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Understanding Figurative LanguageFrom Metaphor to Idioms$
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Sam Glucksberg

Print publication date: 2001

Print ISBN-13: 9780195111095

Published to Oxford Scholarship Online: January 2008

DOI: 10.1093/acprof:oso/9780195111095.001.0001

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Idioms From Metaphors to “Just Long Words”?

Idioms From Metaphors to “Just Long Words”?

Chapter:
(p.68) 5 Idioms From Metaphors to “Just Long Words”?
Source:
Understanding Figurative Language
Author(s):

Sam Glucksberg

Publisher:
Oxford University Press
DOI:10.1093/acprof:oso/9780195111095.003.0005

Are idioms just long words or do they share syntactic, semantic, and pragmatic properties with language in general? Four classes of idioms are identified: (1) non-compositional/opaque, which cannot be analyzed either semantically or syntactically and whose meanings cannot be derived, e.g., “by and large”; (2) compositional/opaque, which can be syntactically analyzed but whose meanings also cannot be derived e.g., “kick the bucket”; (3) compositional/transparent, which can be both syntactically and semantically analyzed and whose meanings can be mapped onto their constituent words, e.g., “spill the beans”, and (4) quasi-metaphorical, which behave just as do metaphors, e.g., “don't give up the ship”. A quasi-metaphorical idiom uses a prototypical instance of a category of events (surrendering) to refer to a specific instance of surrendering, just as metaphors use a prototypical category member to refer to a new member of that category, e.g., “shark” as the class of predators to identify “lawyer” as a new member of that class. These four idiom types share a common property: they are understood more quickly than comparable literal expressions, presumably because they can be understood via memory retrieval, while literal expressions require syntactic and semantic analyses.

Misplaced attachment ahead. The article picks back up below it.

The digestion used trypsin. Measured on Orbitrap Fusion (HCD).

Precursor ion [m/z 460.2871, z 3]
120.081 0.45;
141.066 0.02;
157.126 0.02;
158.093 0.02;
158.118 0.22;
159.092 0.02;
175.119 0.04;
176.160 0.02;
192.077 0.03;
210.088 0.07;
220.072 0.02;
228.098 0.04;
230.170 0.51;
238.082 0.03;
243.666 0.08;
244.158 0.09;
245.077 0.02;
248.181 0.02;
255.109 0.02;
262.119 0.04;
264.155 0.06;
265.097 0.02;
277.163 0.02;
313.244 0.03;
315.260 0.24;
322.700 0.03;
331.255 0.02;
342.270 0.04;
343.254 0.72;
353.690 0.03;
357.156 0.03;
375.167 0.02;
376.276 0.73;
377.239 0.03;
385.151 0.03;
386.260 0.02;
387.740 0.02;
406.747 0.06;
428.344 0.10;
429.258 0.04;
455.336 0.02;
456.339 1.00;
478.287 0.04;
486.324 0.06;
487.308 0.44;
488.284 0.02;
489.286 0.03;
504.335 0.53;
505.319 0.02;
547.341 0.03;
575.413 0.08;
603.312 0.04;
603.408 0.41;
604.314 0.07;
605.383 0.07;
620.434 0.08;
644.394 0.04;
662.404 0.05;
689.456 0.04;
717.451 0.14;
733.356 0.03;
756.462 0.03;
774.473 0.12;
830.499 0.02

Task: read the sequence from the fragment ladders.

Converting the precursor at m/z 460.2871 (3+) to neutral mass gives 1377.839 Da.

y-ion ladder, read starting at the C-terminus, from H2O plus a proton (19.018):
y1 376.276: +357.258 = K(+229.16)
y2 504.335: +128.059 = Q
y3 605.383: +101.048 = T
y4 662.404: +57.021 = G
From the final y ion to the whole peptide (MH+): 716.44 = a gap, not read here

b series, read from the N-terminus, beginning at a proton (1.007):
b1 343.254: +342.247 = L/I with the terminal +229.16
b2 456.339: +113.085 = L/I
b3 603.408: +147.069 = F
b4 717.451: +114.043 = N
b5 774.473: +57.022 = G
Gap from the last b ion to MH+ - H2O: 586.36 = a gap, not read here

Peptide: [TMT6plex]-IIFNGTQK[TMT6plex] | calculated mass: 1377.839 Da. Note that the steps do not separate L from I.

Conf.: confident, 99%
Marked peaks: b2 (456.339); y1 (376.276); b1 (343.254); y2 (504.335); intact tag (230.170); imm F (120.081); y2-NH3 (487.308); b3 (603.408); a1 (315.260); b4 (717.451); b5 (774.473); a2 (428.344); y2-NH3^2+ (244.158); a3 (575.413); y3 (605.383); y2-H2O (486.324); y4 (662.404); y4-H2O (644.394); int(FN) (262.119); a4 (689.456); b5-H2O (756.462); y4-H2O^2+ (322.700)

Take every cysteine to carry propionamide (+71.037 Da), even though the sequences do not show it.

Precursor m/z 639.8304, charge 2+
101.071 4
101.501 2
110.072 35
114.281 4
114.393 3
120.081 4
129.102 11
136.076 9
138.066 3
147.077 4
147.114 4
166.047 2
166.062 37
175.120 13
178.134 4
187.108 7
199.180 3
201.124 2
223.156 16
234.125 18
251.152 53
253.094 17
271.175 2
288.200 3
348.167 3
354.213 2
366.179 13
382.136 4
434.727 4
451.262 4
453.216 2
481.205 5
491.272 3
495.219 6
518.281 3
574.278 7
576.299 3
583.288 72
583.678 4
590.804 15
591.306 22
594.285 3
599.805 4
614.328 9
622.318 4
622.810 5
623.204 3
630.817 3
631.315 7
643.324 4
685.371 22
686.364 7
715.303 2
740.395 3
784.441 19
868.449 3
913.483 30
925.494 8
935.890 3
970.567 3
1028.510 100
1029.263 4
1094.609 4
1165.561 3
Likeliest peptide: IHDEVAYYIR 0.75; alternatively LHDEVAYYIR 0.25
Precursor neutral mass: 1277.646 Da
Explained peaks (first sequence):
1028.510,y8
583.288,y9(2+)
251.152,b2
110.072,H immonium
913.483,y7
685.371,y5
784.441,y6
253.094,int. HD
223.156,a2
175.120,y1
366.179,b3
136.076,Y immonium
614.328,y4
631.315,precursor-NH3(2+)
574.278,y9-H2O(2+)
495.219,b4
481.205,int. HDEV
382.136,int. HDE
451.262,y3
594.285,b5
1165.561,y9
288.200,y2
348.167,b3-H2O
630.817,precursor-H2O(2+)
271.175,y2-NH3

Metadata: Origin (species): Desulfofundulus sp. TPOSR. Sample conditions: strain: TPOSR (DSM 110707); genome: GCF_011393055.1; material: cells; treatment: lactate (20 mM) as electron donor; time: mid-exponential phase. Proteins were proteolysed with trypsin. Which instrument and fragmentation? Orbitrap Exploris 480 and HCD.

Keywords:   compositional, opaque, transparent, syntactic flexibility, semantic analyses, quasi-metaphorical, prototype, comprehension speed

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